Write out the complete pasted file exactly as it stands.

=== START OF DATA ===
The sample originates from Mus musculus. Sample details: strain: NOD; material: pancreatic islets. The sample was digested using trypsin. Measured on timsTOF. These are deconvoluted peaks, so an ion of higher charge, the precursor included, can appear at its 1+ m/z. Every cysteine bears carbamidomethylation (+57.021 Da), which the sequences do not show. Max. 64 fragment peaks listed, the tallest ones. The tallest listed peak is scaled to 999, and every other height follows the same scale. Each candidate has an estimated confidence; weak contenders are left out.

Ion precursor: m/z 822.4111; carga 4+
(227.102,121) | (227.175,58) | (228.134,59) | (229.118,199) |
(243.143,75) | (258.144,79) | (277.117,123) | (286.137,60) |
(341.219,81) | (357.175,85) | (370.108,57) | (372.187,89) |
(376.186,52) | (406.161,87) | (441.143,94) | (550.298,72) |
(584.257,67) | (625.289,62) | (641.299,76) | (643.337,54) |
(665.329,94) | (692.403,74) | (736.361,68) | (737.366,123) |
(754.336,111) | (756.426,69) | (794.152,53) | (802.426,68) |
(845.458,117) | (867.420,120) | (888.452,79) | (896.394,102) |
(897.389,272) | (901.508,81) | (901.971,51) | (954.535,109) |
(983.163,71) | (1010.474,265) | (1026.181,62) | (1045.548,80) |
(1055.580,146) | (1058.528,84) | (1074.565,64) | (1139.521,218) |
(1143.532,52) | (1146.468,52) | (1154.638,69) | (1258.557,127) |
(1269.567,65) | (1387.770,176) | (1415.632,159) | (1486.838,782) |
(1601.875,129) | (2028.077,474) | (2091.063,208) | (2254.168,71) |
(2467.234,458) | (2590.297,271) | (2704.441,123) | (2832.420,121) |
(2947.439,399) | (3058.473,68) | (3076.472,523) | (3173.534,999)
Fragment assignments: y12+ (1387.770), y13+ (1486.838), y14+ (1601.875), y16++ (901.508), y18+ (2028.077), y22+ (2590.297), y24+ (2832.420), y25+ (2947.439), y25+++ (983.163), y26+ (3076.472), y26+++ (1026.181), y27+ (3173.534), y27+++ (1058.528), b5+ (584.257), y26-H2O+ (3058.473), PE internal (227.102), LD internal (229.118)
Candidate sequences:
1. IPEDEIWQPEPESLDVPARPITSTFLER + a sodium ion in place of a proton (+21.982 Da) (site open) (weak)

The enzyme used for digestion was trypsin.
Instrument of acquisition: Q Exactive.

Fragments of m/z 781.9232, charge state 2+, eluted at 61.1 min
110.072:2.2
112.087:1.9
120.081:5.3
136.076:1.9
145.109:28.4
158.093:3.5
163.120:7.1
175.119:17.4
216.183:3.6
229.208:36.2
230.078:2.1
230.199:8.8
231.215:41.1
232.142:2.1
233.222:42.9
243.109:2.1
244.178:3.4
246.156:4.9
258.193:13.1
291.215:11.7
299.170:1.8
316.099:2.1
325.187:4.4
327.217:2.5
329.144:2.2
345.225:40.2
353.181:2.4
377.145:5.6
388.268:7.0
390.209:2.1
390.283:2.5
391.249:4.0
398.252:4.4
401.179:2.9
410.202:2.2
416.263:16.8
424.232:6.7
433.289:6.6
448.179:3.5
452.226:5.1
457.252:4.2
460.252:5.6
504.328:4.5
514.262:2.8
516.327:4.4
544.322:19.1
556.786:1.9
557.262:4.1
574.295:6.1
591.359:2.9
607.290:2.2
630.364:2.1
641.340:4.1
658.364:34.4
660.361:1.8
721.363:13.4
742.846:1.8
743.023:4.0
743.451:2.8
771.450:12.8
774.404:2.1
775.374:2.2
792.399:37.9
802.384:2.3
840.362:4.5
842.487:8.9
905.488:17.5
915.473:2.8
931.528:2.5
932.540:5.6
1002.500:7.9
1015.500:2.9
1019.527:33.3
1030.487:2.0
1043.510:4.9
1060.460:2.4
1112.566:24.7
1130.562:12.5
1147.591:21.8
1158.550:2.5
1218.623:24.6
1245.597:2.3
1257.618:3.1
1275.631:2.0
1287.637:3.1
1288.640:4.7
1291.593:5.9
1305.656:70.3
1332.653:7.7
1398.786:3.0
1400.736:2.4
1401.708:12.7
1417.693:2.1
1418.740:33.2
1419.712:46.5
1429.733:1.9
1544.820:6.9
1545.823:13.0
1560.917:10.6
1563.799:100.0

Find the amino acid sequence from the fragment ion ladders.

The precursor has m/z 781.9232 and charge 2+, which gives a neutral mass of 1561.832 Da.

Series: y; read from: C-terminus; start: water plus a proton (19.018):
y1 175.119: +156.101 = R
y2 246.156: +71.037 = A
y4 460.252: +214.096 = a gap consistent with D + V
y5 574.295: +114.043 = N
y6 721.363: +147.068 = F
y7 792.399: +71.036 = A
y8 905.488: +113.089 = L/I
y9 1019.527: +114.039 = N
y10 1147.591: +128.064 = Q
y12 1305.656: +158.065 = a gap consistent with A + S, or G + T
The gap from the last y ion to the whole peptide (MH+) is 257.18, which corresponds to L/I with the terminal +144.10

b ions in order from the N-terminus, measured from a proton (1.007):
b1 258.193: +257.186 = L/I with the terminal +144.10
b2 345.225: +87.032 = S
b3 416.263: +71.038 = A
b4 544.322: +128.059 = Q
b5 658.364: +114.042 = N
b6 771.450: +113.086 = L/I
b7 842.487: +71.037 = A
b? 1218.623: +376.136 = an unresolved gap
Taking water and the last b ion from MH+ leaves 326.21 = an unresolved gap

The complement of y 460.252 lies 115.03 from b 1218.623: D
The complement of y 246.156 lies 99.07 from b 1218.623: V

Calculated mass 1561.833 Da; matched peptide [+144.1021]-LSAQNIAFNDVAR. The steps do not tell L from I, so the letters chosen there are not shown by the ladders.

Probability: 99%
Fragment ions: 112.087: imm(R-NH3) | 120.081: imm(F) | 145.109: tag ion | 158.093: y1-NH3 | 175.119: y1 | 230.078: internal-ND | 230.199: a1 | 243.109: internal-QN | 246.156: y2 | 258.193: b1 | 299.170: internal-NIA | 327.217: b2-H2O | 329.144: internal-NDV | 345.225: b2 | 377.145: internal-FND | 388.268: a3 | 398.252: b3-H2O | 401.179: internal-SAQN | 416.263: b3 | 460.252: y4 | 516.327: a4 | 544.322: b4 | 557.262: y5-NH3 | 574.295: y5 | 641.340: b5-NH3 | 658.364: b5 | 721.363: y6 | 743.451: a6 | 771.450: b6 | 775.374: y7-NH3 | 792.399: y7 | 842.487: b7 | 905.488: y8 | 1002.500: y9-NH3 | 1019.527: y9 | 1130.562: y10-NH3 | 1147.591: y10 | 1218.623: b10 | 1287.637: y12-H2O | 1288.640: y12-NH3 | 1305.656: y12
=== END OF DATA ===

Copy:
The sample originates from Mus musculus. Sample details: strain: NOD; material: pancreatic islets. The sample was digested using trypsin. Measured on timsTOF. These are deconvoluted peaks, so an ion of higher charge, the precursor included, can appear at its 1+ m/z. Every cysteine bears carbamidomethylation (+57.021 Da), which the sequences do not show. Max. 64 fragment peaks listed, the tallest ones. The tallest listed peak is scaled to 999, and every other height follows the same scale. Each candidate has an estimated confidence; weak contenders are left out.

Ion precursor: m/z 822.4111; carga 4+
(227.102,121) | (227.175,58) | (228.134,59) | (229.118,199) |
(243.143,75) | (258.144,79) | (277.117,123) | (286.137,60) |
(341.219,81) | (357.175,85) | (370.108,57) | (372.187,89) |
(376.186,52) | (406.161,87) | (441.143,94) | (550.298,72) |
(584.257,67) | (625.289,62) | (641.299,76) | (643.337,54) |
(665.329,94) | (692.403,74) | (736.361,68) | (737.366,123) |
(754.336,111) | (756.426,69) | (794.152,53) | (802.426,68) |
(845.458,117) | (867.420,120) | (888.452,79) | (896.394,102) |
(897.389,272) | (901.508,81) | (901.971,51) | (954.535,109) |
(983.163,71) | (1010.474,265) | (1026.181,62) | (1045.548,80) |
(1055.580,146) | (1058.528,84) | (1074.565,64) | (1139.521,218) |
(1143.532,52) | (1146.468,52) | (1154.638,69) | (1258.557,127) |
(1269.567,65) | (1387.770,176) | (1415.632,159) | (1486.838,782) |
(1601.875,129) | (2028.077,474) | (2091.063,208) | (2254.168,71) |
(2467.234,458) | (2590.297,271) | (2704.441,123) | (2832.420,121) |
(2947.439,399) | (3058.473,68) | (3076.472,523) | (3173.534,999)
Fragment assignments: y12+ (1387.770), y13+ (1486.838), y14+ (1601.875), y16++ (901.508), y18+ (2028.077), y22+ (2590.297), y24+ (2832.420), y25+ (2947.439), y25+++ (983.163), y26+ (3076.472), y26+++ (1026.181), y27+ (3173.534), y27+++ (1058.528), b5+ (584.257), y26-H2O+ (3058.473), PE internal (227.102), LD internal (229.118)
Candidate sequences:
1. IPEDEIWQPEPESLDVPARPITSTFLER + a sodium ion in place of a proton (+21.982 Da) (site open) (weak)

The enzyme used for digestion was trypsin.
Instrument of acquisition: Q Exactive.

Fragments of m/z 781.9232, charge state 2+, eluted at 61.1 min
110.072:2.2
112.087:1.9
120.081:5.3
136.076:1.9
145.109:28.4
158.093:3.5
163.120:7.1
175.119:17.4
216.183:3.6
229.208:36.2
230.078:2.1
230.199:8.8
231.215:41.1
232.142:2.1
233.222:42.9
243.109:2.1
244.178:3.4
246.156:4.9
258.193:13.1
291.215:11.7
299.170:1.8
316.099:2.1
325.187:4.4
327.217:2.5
329.144:2.2
345.225:40.2
353.181:2.4
377.145:5.6
388.268:7.0
390.209:2.1
390.283:2.5
391.249:4.0
398.252:4.4
401.179:2.9
410.202:2.2
416.263:16.8
424.232:6.7
433.289:6.6
448.179:3.5
452.226:5.1
457.252:4.2
460.252:5.6
504.328:4.5
514.262:2.8
516.327:4.4
544.322:19.1
556.786:1.9
557.262:4.1
574.295:6.1
591.359:2.9
607.290:2.2
630.364:2.1
641.340:4.1
658.364:34.4
660.361:1.8
721.363:13.4
742.846:1.8
743.023:4.0
743.451:2.8
771.450:12.8
774.404:2.1
775.374:2.2
792.399:37.9
802.384:2.3
840.362:4.5
842.487:8.9
905.488:17.5
915.473:2.8
931.528:2.5
932.540:5.6
1002.500:7.9
1015.500:2.9
1019.527:33.3
1030.487:2.0
1043.510:4.9
1060.460:2.4
1112.566:24.7
1130.562:12.5
1147.591:21.8
1158.550:2.5
1218.623:24.6
1245.597:2.3
1257.618:3.1
1275.631:2.0
1287.637:3.1
1288.640:4.7
1291.593:5.9
1305.656:70.3
1332.653:7.7
1398.786:3.0
1400.736:2.4
1401.708:12.7
1417.693:2.1
1418.740:33.2
1419.712:46.5
1429.733:1.9
1544.820:6.9
1545.823:13.0
1560.917:10.6
1563.799:100.0

Find the amino acid sequence from the fragment ion ladders.

The precursor has m/z 781.9232 and charge 2+, which gives a neutral mass of 1561.832 Da.

Series: y; read from: C-terminus; start: water plus a proton (19.018):
y1 175.119: +156.101 = R
y2 246.156: +71.037 = A
y4 460.252: +214.096 = a gap consistent with D + V
y5 574.295: +114.043 = N
y6 721.363: +147.068 = F
y7 792.399: +71.036 = A
y8 905.488: +113.089 = L/I
y9 1019.527: +114.039 = N
y10 1147.591: +128.064 = Q
y12 1305.656: +158.065 = a gap consistent with A + S, or G + T
The gap from the last y ion to the whole peptide (MH+) is 257.18, which corresponds to L/I with the terminal +144.10

b ions in order from the N-terminus, measured from a proton (1.007):
b1 258.193: +257.186 = L/I with the terminal +144.10
b2 345.225: +87.032 = S
b3 416.263: +71.038 = A
b4 544.322: +128.059 = Q
b5 658.364: +114.042 = N
b6 771.450: +113.086 = L/I
b7 842.487: +71.037 = A
b? 1218.623: +376.136 = an unresolved gap
Taking water and the last b ion from MH+ leaves 326.21 = an unresolved gap

The complement of y 460.252 lies 115.03 from b 1218.623: D
The complement of y 246.156 lies 99.07 from b 1218.623: V

Calculated mass 1561.833 Da; matched peptide [+144.1021]-LSAQNIAFNDVAR. The steps do not tell L from I, so the letters chosen there are not shown by the ladders.

Probability: 99%
Fragment ions: 112.087: imm(R-NH3) | 120.081: imm(F) | 145.109: tag ion | 158.093: y1-NH3 | 175.119: y1 | 230.078: internal-ND | 230.199: a1 | 243.109: internal-QN | 246.156: y2 | 258.193: b1 | 299.170: internal-NIA | 327.217: b2-H2O | 329.144: internal-NDV | 345.225: b2 | 377.145: internal-FND | 388.268: a3 | 398.252: b3-H2O | 401.179: internal-SAQN | 416.263: b3 | 460.252: y4 | 516.327: a4 | 544.322: b4 | 557.262: y5-NH3 | 574.295: y5 | 641.340: b5-NH3 | 658.364: b5 | 721.363: y6 | 743.451: a6 | 771.450: b6 | 775.374: y7-NH3 | 792.399: y7 | 842.487: b7 | 905.488: y8 | 1002.500: y9-NH3 | 1019.527: y9 | 1130.562: y10-NH3 | 1147.591: y10 | 1218.623: b10 | 1287.637: y12-H2O | 1288.640: y12-NH3 | 1305.656: y12